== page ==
Attorney-client privilege does not extend to emails sent from a work email account, a California Court of Appeals has ruled. The unanimous decision was handed down by the Third Appellate District Court in Sacramento last week.
The court's decision means that a company has a right to access any email sent via a company computer - so use caution, perhaps, when using your work email account to consult with an attorney about suing your employer. These emails, writes the court, "were akin to consulting her lawyer in her employer's conference room, in a loud voice, with the door open, so that any reasonable person would expect that their discussion of her complaints about her employer would be overheard ."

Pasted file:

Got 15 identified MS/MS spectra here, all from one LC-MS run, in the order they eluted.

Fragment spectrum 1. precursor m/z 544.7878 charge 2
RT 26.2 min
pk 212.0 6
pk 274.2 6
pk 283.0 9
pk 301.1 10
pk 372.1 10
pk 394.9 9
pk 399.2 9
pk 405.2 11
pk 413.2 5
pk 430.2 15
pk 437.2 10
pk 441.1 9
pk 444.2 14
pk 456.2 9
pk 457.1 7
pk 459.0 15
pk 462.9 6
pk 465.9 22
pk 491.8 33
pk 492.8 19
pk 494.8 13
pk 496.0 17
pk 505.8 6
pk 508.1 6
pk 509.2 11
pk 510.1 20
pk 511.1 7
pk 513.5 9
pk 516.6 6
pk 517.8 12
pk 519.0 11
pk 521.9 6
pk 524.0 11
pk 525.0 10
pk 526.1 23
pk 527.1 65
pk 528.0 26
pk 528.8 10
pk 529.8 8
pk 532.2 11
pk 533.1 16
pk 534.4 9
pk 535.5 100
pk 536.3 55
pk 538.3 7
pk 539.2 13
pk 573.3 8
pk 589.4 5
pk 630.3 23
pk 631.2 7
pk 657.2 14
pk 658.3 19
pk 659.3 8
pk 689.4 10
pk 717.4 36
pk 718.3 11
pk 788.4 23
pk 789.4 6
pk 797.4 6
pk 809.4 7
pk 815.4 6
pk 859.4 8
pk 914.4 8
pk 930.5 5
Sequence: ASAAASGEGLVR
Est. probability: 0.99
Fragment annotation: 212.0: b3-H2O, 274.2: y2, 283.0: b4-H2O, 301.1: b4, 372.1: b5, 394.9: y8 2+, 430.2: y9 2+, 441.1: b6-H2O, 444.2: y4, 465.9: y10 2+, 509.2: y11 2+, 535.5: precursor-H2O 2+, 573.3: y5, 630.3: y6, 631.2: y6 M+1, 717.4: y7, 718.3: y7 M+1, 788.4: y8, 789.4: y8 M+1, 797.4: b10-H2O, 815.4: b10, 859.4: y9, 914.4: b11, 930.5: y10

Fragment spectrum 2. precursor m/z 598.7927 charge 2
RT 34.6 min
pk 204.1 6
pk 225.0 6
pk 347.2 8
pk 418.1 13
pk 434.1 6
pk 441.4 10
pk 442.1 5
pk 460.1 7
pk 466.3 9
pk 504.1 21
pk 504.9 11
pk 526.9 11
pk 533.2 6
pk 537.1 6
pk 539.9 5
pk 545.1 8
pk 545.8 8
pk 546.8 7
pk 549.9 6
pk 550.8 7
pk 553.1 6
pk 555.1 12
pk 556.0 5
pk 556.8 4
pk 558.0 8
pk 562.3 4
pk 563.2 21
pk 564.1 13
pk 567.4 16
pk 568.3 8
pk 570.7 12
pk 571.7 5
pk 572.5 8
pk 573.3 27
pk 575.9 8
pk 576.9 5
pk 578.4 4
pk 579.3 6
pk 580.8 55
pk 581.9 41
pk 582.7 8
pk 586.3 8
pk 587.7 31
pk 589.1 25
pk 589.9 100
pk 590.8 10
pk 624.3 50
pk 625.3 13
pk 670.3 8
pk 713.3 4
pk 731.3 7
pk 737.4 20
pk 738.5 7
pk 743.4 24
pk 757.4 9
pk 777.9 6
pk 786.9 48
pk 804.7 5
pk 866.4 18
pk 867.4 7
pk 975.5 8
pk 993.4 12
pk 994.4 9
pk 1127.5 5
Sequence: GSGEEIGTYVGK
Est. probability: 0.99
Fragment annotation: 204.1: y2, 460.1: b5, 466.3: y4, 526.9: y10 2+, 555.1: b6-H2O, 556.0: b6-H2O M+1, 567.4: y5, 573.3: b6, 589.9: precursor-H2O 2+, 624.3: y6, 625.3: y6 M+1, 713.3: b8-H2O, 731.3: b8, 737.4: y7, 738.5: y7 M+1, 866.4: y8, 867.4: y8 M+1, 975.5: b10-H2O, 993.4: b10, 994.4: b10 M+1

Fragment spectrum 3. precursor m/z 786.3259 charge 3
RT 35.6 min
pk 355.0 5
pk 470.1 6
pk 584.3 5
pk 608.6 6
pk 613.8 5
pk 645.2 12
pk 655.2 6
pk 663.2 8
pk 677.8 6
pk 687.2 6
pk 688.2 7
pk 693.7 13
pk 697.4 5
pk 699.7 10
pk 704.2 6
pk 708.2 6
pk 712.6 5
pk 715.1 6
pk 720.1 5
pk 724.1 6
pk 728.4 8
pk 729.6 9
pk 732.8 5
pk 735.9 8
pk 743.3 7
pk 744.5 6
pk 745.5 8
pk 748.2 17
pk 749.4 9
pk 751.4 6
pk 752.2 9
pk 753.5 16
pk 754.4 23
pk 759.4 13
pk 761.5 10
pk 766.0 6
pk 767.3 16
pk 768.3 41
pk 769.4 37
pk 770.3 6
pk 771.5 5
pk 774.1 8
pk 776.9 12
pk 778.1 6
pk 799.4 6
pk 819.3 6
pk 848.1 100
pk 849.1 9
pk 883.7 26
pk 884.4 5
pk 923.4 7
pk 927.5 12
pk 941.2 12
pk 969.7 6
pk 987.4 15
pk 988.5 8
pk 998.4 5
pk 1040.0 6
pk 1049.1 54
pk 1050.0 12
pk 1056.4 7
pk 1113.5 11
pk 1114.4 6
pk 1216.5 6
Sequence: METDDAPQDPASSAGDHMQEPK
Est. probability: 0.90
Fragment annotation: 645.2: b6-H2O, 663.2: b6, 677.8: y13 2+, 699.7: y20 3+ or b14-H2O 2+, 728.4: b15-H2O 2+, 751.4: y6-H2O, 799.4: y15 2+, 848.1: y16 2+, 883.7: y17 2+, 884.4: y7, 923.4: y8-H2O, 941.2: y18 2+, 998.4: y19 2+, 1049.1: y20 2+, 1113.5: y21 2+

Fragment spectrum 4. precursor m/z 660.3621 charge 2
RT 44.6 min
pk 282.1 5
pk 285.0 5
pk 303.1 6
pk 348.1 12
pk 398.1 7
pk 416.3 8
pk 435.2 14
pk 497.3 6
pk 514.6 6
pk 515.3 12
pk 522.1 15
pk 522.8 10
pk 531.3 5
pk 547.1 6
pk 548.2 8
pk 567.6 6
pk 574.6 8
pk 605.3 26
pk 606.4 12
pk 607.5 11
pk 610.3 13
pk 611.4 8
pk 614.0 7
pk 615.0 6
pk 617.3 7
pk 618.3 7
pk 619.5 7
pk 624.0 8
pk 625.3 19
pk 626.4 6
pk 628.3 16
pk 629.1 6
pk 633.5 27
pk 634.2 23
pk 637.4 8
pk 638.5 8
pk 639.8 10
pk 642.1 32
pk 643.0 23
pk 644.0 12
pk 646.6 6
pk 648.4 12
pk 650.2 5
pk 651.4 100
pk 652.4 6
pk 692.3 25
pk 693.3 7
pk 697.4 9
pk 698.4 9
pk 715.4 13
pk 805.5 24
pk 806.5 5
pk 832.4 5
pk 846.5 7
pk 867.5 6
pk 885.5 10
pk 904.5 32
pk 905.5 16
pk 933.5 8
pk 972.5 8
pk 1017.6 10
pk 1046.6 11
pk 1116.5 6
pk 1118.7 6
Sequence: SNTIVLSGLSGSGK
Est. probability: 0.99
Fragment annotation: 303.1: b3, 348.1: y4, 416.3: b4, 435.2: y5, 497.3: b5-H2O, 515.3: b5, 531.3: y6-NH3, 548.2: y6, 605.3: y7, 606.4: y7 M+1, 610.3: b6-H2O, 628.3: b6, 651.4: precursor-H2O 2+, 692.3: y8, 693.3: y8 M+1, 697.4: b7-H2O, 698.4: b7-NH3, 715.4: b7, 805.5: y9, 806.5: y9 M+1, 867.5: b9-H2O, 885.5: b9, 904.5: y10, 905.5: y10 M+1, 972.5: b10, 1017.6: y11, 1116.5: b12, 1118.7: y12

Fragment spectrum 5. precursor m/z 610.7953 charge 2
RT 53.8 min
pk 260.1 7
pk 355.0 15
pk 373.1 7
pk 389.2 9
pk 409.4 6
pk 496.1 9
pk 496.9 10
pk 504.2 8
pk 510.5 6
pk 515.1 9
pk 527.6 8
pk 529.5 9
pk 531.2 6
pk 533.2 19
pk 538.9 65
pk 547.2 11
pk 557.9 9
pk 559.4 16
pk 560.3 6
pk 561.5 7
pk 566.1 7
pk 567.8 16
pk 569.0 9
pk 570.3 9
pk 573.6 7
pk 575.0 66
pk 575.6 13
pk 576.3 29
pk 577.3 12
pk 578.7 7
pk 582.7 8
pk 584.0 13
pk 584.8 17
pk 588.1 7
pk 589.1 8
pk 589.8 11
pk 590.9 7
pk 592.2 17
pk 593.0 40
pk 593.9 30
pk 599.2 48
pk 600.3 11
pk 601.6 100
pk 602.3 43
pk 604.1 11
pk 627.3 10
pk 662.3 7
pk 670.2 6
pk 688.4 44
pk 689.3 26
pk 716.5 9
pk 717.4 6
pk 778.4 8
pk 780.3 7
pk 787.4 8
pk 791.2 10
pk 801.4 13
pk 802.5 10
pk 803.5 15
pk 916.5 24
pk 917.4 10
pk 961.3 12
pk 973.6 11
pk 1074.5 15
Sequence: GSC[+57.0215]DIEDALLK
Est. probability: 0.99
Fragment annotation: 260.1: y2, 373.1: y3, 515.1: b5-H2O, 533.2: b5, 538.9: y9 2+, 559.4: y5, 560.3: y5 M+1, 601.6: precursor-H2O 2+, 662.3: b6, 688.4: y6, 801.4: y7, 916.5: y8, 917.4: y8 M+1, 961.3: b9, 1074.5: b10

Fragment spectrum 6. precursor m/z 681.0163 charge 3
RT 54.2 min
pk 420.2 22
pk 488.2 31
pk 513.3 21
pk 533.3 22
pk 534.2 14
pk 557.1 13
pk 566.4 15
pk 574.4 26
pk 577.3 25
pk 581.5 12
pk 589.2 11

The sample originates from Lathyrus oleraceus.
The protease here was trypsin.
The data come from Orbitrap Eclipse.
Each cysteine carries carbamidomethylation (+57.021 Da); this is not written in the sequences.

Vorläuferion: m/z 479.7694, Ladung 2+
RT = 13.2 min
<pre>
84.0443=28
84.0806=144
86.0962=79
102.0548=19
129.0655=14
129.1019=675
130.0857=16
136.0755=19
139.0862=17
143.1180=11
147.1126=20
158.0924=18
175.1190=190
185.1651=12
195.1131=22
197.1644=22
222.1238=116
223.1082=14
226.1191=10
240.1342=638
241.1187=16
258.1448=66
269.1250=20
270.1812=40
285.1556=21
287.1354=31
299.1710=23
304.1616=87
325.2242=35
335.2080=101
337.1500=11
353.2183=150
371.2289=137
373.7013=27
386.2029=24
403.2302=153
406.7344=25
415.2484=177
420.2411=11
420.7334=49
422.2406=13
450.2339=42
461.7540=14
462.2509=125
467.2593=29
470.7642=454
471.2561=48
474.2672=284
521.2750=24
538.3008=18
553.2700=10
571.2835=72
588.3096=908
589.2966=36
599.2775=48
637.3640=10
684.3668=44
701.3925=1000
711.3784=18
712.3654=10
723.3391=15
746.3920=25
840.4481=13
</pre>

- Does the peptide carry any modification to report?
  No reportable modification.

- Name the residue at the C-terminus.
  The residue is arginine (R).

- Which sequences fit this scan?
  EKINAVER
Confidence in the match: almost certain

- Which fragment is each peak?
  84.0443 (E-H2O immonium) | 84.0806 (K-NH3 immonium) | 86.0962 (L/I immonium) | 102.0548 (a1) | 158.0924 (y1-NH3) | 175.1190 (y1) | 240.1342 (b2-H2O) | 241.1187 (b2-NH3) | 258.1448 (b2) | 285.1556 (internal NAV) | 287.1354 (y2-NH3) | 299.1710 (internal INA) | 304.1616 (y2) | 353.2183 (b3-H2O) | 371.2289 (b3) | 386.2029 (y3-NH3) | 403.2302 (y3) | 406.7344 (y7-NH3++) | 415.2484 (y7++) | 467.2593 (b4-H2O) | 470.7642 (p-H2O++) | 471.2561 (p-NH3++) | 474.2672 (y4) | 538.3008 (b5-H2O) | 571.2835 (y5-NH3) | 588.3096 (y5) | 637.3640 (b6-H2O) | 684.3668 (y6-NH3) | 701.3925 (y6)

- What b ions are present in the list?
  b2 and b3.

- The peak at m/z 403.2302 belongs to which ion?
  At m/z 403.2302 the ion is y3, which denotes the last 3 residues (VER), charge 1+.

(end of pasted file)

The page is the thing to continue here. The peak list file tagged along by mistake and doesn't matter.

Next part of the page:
There have been a number of important legal decisions recently about privacy and email. The New Jersey Supreme Court, for example, found that email sent from a personal web-based email account was private, provided that usage wasn't covered by a company policy. But the U.S. Supreme Court found last summer that a police officer's texts on department pagers were not private.
Last week's decision involved a secretary who sued her employer for wrongful termination. Her employer introduced some of her emails between she and her attorney in the court case, arguing that her attorney had urged her to file the suit. She had appealed the decision, arguing the emails should not have been admissible in court.
The decision last week by the appeals court said that these emails were not confidential as her company had an explicit policy about company email, stating that it was for company business only and was not private.
Photo credits: Flickr user Brian Turner